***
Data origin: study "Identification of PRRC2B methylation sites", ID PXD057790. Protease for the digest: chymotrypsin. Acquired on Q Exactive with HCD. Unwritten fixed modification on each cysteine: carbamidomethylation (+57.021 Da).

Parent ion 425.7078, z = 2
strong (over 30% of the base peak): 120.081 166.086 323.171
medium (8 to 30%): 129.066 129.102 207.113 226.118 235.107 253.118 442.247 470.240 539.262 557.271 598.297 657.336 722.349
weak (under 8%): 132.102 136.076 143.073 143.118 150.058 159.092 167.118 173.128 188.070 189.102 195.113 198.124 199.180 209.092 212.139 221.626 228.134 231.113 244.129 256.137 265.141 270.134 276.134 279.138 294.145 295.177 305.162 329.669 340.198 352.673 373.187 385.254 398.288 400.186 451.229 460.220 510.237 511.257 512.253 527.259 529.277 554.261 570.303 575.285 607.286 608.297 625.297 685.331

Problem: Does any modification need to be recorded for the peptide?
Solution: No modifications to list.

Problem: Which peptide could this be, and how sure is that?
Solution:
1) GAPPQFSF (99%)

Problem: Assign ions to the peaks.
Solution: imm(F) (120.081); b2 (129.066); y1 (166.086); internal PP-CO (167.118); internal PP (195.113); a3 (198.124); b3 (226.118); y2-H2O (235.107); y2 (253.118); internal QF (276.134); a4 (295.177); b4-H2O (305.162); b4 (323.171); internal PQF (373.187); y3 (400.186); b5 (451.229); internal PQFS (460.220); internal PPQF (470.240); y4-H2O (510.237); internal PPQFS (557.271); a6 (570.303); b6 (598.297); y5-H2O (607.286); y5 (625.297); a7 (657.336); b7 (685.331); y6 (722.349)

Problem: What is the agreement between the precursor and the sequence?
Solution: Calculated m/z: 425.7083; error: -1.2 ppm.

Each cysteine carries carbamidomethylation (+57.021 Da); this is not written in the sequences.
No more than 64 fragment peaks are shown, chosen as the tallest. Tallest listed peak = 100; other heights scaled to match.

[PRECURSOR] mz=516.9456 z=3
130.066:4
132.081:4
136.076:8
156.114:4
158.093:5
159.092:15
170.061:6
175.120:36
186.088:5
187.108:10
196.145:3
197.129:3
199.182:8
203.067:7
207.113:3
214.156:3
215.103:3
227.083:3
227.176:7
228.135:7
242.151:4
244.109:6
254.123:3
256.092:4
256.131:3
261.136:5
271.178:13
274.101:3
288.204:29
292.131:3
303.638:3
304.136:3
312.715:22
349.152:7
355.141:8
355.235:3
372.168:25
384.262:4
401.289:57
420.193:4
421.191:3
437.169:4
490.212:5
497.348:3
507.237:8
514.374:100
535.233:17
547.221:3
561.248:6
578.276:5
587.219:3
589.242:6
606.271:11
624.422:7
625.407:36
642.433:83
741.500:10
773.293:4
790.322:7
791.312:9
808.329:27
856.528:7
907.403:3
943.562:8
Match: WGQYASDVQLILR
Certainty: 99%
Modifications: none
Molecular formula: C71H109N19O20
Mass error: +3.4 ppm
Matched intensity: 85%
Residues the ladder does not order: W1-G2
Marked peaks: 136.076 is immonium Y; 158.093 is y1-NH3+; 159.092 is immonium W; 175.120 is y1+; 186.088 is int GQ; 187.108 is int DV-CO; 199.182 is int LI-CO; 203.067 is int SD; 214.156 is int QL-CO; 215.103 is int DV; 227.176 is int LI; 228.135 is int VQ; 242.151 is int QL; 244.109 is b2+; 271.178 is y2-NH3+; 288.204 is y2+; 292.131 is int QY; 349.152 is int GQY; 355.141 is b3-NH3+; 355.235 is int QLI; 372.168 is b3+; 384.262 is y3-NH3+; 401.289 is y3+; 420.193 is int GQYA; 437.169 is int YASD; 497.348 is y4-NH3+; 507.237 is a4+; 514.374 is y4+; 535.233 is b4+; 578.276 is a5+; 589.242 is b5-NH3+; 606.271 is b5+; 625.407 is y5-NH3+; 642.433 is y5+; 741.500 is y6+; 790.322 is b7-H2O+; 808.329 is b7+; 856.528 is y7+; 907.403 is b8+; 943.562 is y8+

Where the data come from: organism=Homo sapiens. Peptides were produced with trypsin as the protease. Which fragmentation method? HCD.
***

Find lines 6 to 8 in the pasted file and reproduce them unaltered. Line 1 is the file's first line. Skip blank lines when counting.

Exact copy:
Problem: Does any modification need to be recorded for the peptide?
Solution: No modifications to list.

Problem: Which peptide could this be, and how sure is that?